Be sure to stop by DREADFUL REVIEWS to catch all the latest in horror movie news and reviews from none other than Channy Dreadful!!!
Close Encounters of the Third Kind is secretly the most terrifying movie ever made…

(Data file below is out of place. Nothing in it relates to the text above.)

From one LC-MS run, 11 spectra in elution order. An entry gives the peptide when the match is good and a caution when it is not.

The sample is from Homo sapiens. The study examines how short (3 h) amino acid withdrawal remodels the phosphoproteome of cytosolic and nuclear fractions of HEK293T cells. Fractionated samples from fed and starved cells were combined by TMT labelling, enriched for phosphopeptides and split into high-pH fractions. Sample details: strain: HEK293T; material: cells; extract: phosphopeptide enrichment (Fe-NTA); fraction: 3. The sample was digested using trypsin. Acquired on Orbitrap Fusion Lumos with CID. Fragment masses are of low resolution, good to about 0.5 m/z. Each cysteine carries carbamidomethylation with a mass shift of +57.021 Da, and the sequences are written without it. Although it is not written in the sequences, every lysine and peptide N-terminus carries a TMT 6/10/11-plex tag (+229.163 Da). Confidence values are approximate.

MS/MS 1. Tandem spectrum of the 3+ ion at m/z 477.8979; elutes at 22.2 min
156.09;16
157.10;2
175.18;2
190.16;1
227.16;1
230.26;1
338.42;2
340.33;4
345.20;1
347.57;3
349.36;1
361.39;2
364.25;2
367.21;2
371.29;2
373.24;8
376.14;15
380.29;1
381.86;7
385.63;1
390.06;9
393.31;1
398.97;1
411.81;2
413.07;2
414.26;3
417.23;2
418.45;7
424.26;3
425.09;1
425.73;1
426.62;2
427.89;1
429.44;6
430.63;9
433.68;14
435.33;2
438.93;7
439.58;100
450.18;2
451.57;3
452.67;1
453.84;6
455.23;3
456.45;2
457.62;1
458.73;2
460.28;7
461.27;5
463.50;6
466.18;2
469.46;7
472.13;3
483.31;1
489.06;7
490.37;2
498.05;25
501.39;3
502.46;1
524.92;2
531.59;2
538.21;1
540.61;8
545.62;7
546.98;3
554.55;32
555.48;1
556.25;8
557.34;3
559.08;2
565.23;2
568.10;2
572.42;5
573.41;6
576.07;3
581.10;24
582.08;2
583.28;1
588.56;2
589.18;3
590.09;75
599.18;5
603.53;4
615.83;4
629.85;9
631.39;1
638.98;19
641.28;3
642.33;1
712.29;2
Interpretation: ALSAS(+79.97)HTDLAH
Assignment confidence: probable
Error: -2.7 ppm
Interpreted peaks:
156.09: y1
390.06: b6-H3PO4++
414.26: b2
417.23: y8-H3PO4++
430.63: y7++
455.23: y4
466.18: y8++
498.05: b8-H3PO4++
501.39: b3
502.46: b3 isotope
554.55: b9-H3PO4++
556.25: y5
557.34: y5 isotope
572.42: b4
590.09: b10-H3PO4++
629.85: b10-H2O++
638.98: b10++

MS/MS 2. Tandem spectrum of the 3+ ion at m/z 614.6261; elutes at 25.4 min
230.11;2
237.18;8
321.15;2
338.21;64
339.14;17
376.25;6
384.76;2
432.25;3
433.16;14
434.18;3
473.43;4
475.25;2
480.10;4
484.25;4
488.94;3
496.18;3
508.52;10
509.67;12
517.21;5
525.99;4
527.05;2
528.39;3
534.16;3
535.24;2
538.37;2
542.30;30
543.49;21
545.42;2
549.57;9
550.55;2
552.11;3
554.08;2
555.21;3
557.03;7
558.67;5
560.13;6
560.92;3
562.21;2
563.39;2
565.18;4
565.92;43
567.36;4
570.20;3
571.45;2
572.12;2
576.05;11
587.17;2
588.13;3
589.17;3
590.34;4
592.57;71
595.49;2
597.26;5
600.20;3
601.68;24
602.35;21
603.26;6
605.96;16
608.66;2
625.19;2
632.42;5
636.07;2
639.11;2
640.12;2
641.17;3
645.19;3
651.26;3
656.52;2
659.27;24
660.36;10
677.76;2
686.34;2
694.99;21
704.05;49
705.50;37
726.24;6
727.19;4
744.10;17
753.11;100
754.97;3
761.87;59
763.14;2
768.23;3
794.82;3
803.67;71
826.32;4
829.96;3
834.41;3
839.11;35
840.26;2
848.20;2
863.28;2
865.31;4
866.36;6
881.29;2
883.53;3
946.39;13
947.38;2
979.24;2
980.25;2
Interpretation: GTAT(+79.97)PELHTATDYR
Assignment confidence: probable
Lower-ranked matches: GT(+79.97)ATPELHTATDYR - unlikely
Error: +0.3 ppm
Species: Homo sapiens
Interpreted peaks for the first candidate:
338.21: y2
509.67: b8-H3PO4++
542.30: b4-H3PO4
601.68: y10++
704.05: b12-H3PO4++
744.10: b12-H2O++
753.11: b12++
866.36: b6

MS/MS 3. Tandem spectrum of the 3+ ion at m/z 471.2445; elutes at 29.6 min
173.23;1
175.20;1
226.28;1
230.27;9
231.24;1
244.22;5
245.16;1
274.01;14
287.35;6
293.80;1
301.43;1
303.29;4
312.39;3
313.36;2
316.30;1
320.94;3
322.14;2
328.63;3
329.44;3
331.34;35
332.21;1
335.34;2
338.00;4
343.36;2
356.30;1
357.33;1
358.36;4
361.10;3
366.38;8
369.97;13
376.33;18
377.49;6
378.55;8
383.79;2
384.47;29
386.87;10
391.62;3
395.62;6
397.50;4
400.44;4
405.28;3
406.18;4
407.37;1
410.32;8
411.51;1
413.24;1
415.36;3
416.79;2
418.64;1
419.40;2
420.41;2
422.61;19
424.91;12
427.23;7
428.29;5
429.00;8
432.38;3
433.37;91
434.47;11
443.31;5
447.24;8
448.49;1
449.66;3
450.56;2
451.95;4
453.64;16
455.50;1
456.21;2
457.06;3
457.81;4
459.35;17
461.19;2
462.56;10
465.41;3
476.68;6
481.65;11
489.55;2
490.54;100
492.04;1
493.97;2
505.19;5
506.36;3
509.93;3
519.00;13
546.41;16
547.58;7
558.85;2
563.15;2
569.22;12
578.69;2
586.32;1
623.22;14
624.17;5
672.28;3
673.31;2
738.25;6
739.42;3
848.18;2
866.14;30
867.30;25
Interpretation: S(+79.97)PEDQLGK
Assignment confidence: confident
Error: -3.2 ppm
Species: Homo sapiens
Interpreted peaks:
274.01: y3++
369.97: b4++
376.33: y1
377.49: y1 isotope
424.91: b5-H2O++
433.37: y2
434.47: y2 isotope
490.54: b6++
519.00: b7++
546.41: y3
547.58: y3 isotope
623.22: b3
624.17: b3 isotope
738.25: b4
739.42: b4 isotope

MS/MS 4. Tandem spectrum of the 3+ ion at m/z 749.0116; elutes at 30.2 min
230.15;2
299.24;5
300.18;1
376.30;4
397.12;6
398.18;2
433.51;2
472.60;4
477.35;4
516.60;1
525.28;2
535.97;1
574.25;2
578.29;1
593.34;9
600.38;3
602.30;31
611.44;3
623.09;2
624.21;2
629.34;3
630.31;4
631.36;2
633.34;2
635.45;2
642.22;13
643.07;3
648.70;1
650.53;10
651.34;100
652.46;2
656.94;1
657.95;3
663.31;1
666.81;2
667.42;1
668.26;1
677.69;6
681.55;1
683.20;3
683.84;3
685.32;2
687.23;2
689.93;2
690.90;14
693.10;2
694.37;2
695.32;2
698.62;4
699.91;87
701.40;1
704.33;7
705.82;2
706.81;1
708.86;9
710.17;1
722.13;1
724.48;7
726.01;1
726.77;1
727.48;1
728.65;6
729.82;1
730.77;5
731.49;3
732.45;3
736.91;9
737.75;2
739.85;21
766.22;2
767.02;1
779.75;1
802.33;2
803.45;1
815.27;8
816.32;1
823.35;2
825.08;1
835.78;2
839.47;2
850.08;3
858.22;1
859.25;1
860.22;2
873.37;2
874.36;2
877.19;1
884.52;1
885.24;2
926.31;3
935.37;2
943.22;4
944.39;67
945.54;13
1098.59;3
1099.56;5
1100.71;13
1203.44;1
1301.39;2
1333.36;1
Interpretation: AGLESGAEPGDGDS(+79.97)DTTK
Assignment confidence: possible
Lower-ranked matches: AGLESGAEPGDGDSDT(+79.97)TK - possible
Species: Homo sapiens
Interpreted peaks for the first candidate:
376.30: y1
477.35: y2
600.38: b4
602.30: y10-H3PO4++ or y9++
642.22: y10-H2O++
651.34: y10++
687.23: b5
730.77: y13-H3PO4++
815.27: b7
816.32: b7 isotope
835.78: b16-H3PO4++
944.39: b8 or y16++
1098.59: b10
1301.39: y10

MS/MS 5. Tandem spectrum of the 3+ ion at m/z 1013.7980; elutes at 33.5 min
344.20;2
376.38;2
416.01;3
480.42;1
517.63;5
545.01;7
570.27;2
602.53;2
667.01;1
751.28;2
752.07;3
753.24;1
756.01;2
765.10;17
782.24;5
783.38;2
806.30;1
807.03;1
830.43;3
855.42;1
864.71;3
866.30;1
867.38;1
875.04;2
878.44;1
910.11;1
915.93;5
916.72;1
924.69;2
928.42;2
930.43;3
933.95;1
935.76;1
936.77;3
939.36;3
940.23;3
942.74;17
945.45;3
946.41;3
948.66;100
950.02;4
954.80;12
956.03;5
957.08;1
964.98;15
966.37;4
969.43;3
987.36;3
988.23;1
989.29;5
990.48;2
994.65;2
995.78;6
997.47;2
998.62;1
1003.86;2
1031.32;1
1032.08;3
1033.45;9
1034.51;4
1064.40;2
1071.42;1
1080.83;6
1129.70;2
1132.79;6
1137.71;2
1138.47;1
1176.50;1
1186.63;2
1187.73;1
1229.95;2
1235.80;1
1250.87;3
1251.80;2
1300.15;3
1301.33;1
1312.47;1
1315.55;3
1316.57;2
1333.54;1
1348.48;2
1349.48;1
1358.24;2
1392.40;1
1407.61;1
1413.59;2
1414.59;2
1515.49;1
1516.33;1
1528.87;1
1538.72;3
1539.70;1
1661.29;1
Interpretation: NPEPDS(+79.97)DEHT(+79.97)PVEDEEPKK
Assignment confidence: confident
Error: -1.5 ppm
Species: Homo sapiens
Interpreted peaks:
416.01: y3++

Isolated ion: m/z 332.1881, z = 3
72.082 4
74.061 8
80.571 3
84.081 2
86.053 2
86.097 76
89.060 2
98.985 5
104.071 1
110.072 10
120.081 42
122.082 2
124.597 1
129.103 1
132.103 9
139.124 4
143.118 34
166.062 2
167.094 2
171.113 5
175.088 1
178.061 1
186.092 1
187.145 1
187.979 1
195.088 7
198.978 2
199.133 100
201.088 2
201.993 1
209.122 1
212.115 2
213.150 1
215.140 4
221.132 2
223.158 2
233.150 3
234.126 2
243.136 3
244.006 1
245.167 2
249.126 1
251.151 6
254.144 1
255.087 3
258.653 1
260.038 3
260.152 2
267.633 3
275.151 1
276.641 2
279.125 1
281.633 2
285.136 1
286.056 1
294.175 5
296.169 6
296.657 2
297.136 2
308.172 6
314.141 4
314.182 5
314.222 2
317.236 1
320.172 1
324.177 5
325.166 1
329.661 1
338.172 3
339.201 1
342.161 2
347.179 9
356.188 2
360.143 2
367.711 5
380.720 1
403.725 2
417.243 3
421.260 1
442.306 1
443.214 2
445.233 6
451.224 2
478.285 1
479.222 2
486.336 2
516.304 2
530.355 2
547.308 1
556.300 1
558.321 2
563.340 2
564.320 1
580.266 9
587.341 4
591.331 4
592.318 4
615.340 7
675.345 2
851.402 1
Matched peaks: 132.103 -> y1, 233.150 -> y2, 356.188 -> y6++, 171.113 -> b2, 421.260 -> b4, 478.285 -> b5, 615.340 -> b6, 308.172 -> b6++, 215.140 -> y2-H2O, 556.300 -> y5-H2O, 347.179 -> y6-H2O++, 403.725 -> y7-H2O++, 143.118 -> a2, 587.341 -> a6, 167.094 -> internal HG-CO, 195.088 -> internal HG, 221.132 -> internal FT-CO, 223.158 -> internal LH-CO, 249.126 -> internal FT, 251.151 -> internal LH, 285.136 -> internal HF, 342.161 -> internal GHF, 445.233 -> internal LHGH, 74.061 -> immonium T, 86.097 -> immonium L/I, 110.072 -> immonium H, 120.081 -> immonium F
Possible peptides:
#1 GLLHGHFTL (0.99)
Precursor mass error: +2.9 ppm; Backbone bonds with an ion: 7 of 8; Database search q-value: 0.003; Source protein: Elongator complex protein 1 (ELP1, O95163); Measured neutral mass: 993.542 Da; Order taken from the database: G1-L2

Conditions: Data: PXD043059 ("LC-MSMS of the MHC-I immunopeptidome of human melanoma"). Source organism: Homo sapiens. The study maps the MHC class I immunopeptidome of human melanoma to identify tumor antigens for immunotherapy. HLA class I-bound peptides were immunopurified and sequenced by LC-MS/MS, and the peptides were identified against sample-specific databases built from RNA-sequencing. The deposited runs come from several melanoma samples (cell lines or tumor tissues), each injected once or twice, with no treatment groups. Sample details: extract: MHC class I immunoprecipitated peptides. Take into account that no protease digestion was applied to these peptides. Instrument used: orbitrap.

In the glamour of watching a Steven Spielberg film, it is easy to understand how caught up we can get in the chaotic wonder of blinking strobes and superb John Williams magnum opus score. But, while we found ourselves in that childlike stupor, did we see what was really going on? The visuals dazzled us, no doubt there, but was the subversive message really received? Did we hear? Did we jump? Did we cower? Since watching, have we kept a precarious eye on the nights sky, glaring into the dark depths of the cosmos and wondering who or what is out there? And not only who or what, but what capabilities do they have? What technology or power can they subvert us with? Mind control? Abduction? Electromagnetism? Black outs? Radiation burns? Sickness? Madness? All these are terrifying symptoms, no? If you’ve paid attention you’ll find the terrifying powers listed here are all in that Spielberg film we’ve loved and adored since 1977. And this is why I think Close Encounters of the Third Kind is the most terrifying surreptitious movie ever made. While we were dazzled and awed, strange elongated aliens were abducting children in a blaze of orange fog. While we giggled and cooed over the keyboard synthesizers and light show, a husband and father of three aggressively and tragically lost his mind, eventually being taken away by these so-called visitors. If we can sit back down and watch this movie again, carefully, point for point…well, I’m sure you’ll agree: Close Encounters of the Third Kind IS a cosmic horror movie. Why? Well, this goes back to that ole Lovecraftian fear, not really knowing “what’s out there” or “where they come from,” and having zero control over “what they do.”